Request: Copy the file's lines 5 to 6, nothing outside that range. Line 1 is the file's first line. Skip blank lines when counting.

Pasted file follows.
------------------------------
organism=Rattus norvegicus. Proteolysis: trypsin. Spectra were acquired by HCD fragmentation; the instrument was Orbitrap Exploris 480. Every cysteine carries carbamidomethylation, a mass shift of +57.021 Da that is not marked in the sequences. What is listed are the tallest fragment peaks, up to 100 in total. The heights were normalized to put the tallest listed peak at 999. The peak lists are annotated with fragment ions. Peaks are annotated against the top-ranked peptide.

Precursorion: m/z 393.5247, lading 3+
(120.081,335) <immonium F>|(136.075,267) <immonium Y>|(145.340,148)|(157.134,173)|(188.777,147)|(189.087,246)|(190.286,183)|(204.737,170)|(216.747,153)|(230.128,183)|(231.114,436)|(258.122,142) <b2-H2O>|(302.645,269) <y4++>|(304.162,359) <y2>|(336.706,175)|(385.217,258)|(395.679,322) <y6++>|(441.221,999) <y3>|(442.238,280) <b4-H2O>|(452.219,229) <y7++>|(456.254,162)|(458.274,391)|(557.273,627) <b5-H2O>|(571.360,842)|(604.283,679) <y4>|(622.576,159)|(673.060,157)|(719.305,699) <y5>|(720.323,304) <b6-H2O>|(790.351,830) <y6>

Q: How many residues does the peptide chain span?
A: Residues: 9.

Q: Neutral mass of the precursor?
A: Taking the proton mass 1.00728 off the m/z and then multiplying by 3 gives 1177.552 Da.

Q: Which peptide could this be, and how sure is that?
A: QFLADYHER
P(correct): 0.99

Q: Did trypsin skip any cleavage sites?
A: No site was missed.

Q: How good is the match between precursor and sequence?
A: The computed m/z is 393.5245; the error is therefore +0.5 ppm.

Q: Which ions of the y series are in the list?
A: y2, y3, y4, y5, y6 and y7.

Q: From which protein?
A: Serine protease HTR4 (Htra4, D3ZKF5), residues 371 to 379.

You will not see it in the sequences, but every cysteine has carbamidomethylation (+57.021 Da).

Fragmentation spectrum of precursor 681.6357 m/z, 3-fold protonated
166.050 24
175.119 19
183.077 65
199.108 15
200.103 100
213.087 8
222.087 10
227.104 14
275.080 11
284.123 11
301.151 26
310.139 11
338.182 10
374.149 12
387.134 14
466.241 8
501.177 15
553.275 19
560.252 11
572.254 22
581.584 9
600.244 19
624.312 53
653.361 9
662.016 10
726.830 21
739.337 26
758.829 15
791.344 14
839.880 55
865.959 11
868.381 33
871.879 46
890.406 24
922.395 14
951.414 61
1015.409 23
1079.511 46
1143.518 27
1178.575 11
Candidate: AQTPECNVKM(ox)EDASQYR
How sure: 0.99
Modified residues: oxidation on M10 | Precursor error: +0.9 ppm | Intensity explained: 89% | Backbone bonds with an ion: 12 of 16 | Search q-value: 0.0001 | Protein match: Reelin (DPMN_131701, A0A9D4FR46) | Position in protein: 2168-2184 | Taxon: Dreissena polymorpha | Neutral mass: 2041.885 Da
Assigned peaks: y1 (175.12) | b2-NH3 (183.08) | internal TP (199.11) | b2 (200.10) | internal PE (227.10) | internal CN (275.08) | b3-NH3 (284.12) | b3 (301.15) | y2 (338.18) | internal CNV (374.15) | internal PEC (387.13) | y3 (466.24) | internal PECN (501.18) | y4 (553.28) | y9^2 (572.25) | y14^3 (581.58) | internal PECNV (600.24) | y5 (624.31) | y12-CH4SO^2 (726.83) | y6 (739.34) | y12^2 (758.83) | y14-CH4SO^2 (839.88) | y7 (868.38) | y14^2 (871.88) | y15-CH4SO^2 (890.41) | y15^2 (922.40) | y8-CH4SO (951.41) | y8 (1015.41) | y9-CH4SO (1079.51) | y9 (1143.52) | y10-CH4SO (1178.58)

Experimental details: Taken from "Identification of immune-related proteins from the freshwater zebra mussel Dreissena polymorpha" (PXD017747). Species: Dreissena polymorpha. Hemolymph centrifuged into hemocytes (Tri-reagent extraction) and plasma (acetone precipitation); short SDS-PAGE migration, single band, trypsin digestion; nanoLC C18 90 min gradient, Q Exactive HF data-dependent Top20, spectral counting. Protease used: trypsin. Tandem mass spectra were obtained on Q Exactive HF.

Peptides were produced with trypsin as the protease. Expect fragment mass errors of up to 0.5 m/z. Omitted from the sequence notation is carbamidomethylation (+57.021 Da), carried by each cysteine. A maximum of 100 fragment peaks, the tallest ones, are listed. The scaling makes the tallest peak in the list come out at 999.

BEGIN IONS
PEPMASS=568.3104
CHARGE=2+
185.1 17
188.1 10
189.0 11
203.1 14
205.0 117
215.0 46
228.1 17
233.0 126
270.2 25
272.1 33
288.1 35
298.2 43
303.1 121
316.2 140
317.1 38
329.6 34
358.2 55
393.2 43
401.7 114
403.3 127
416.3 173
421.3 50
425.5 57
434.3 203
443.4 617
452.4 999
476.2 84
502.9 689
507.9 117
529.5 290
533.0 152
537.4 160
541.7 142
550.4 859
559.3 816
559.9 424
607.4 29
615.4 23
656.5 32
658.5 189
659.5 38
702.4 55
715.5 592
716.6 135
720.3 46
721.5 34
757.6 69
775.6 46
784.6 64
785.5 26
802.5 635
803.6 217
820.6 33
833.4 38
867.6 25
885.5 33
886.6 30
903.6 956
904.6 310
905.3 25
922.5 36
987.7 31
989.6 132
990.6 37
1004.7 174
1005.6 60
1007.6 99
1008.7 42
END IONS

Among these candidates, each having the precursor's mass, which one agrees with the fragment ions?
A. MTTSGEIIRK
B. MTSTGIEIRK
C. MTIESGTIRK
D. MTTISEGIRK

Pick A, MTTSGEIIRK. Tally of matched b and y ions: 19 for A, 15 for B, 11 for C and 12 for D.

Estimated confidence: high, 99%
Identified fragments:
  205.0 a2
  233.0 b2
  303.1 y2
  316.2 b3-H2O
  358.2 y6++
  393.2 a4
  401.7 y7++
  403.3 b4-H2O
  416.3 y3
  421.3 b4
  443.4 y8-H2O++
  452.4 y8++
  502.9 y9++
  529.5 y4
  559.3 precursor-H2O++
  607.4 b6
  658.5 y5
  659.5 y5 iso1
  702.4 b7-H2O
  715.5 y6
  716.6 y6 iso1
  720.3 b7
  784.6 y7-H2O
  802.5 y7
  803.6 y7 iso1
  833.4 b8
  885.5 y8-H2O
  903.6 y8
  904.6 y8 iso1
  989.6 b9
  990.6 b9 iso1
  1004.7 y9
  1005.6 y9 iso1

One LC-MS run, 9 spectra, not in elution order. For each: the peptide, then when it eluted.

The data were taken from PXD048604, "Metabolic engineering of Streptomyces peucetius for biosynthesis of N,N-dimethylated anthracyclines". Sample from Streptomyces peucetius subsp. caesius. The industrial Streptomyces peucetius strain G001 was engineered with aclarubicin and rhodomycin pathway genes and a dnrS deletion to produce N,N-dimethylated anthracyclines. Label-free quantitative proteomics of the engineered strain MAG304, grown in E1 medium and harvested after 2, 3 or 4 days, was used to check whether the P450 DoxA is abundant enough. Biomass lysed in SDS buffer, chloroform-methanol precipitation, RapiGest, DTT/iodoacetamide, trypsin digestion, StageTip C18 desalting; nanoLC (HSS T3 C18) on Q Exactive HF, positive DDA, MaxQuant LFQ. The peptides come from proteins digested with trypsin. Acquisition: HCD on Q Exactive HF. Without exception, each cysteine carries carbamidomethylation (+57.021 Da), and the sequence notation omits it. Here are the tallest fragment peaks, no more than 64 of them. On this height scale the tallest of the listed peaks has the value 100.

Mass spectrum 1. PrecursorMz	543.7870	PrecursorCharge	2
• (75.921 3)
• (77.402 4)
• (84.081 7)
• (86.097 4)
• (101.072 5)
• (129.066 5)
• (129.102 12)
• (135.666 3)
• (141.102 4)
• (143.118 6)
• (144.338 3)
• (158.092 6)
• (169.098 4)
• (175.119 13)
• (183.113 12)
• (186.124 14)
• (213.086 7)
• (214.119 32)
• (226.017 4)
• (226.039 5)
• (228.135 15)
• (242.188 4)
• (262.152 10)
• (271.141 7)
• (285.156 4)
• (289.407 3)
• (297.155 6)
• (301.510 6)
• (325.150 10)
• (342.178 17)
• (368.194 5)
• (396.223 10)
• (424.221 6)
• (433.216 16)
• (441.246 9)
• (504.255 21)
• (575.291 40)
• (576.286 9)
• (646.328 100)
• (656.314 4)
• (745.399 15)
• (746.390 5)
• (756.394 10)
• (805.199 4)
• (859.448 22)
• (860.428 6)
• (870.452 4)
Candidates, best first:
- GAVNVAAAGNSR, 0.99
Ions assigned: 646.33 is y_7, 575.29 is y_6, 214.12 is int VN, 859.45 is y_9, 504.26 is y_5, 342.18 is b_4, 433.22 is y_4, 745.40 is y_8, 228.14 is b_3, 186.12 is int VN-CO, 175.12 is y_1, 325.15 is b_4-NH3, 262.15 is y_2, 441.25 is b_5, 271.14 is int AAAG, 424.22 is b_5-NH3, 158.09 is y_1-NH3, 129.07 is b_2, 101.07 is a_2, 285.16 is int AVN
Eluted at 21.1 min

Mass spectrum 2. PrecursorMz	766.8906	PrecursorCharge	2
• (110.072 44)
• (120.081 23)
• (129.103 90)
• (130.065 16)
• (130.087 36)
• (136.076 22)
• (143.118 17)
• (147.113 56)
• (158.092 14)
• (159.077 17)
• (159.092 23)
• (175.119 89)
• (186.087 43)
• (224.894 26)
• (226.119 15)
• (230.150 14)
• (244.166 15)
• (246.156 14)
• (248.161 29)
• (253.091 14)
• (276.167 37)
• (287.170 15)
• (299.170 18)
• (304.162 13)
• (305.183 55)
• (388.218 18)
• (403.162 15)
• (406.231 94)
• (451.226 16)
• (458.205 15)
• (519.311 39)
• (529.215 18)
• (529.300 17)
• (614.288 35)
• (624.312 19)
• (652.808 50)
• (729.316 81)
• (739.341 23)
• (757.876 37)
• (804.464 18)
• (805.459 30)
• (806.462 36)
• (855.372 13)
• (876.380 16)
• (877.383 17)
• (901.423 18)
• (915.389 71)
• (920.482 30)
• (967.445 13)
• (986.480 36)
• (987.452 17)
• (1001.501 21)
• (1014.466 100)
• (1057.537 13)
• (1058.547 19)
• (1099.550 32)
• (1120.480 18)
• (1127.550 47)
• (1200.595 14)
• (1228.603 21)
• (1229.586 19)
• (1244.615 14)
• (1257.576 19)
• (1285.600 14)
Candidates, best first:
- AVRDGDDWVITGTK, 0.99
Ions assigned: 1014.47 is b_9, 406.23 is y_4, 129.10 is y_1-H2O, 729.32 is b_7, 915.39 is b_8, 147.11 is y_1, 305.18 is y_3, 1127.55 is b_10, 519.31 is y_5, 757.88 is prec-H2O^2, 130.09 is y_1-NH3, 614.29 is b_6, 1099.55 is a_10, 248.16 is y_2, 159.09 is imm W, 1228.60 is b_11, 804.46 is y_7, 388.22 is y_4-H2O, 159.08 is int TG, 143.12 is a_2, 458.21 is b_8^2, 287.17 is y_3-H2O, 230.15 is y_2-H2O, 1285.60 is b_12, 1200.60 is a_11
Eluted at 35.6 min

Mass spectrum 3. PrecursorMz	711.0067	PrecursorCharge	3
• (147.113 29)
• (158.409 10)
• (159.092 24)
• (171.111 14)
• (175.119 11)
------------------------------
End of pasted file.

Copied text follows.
A: Residues: 9.

Q: Neutral mass of the precursor?